To create stunning light spheres
Time: One hour
Skill level: Beginner
Kit needed: D-SLR, Tripod, Portable LED fairy lights
We’re going to show you how to set up your camera outside to photograph balls of light that look like mysterious glowing spheres of energy. You can make these energy balls in any landscape and in any weather, but you do need a bit of extra kit to make it happen. We took along some continuous LED lights, our D-SLR plus lens, and a tripod.
If you already have a camera and a tripod, this project is a no-brainer. It’s light on your wallet and takes up next to no space in your bag. Most of the technique is simple too, though you might need to practice creating the energy balls. After our first few attempts we found the trickiest part was not taking the photo, but getting the spin just right to form a perfect sphere. The important thing is to choose a point on level ground to spin your lights over. As you move around that spot, the circles of light you’re making will be at slightly different angles to the camera with each step, and all these circles are what creates a ball of light in the final image.
ON LOCATION: Here's what you need to shoot light spheres
1 STURDY TRIPOD
To capture the movement of the light, you’ll need to use a long exposure, and that requires a tripod. The only thing moving should be you and the lights.
2 PORTABLE LIGHTS
You don’t have to buy expensive lights, but they need to be sturdy enough to survive the spinning process, and portable enough to take on location.
3 DARK CLOTHING
Wear all black, even black shoes. Any clothing of a lighter shade might show up in the final image. White is a definite no-no for this type of shoot.
4 LEVEL GROUND
If your surface is uneven you’ll get an uneven ball of light in your photograph, and unless this is the look you’re going for it spoils the overall effect.
KEY SKILLS: Prepping the lights
1 LINE UP YOUR LIGHTS...
We picked up our cheap fairy lights for £1, so you should be able to find something similar. However, they’re not ideal for this project straight out of the packet, as all the individual bulbs are spaced out along the length of the cord, rather than in a tight cluster.
…perfect. We can’t stress enough how much practice it took to get a good-looking sphere. Many of your early attempts will be ‘nearly there’ but not quite right. Unless you’re particularly skilled at twirling things already, it might take an hour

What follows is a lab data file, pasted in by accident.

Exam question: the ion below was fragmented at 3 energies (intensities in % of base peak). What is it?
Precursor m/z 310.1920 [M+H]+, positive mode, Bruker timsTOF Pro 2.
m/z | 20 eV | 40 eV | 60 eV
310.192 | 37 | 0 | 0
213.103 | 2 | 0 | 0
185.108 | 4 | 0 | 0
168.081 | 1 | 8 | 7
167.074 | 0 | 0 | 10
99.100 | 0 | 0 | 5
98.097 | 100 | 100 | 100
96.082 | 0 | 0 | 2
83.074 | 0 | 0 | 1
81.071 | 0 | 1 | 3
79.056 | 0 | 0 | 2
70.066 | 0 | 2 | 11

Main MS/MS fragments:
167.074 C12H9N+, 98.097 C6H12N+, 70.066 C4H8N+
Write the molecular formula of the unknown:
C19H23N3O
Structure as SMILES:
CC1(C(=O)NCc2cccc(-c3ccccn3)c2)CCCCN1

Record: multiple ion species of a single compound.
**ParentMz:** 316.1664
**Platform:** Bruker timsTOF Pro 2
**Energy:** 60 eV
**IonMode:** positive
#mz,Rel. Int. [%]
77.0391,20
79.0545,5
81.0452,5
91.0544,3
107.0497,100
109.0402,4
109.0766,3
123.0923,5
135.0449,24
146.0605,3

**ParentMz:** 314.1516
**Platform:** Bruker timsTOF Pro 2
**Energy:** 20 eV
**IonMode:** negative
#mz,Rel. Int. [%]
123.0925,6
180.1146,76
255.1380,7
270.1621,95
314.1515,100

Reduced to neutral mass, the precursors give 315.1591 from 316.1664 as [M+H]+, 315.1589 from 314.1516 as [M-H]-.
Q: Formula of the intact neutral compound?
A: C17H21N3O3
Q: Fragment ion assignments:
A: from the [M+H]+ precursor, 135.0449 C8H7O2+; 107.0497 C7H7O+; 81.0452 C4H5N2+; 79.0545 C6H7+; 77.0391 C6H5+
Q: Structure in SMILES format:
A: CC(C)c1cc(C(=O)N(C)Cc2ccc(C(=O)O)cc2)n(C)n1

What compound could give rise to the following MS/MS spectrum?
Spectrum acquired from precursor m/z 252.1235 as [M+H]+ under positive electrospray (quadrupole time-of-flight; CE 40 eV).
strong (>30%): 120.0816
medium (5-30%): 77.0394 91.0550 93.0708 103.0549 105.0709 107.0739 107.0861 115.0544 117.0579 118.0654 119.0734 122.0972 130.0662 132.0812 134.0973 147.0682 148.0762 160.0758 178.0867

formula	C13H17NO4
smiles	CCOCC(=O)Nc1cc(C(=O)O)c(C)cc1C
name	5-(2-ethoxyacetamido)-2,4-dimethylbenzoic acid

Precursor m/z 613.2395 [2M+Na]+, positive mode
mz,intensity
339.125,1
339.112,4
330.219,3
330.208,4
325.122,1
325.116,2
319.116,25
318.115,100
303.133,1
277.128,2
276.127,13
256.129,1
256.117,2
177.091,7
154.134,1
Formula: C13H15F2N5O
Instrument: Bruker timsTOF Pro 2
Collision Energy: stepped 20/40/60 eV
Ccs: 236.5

or two until you get the knack.
2 ...AND TAPE THEM UP
Unless you want a big mess, bunch a load of lights at the end of the cord together with a rubber band, then cover any remaining bulbs with gaffer tape to stop the light leaking from them. Now you have a collection of bright lights at the end of the wire to create your sphere with.
STEP BY STEP: Get in a spin
1 WAIT UNTIL NIGHTFALL
Head out at dusk for this project. The lights won’t show up very much in daylight, and you’re going to need to set a very long exposure. The lights will illuminate the immediate vicinity, and that glow will make their trails look like a sphere suspended above the landscape.
2 STAY ON THE LEVEL
This is probably the most overlooked step, and one we had most trouble with on location. Making the energy balls is quite tricky, but if you’re on a lop-sided rock it’s even harder to make a perfect sphere. Practise on level ground before you advance to uneven locations.
COLOUR THE BALLS
Wrap coloured film around the lights to change the colour of your sphere. You could use Speedlight gels, some plastic acetate bought online or even chocolate wrappers.
3 STRENGTHEN THE WIRE
If you buy the cheap kind of LED lights like we used, you’ll find that the wire is flimsy and prone to breaking if twirled a lot (which is what you’re going to be doing). Tape it to another, thicker, wire to protect it. You could use an old USB cable or buy some wire from a hardware shop.
The faster you spin the lights, the quicker your shutter speed can be.
4 EXPERIMENT WITH SPEED
Shutter speed is the most important camera setting when you’re creating light spheres. The exposure has to be long enough to capture an entire sphere. We found 25 seconds was long enough if we spun the lights fast, but you may need to experiment.
5 SET THE APERTURE
With the shutter speed set, adjust the aperture until the exposure level indicator lines up with -1.3 on the scale (as you want the image to be darker than a midtone). Take a test shot at IS0100. If the shot is too light, close down the aperture: if it’s too dark, open it up or increase the ISO.
6 SPIN ON THE SPOT
Set the self-timer to 20 seconds, trigger the shutter and get in front of the camera. Spin the lights, and slowly circle around a specific spot on the ground, making sure that the lights pass this spot at the bottom of each revolution. Try to complete a full turn around this spot.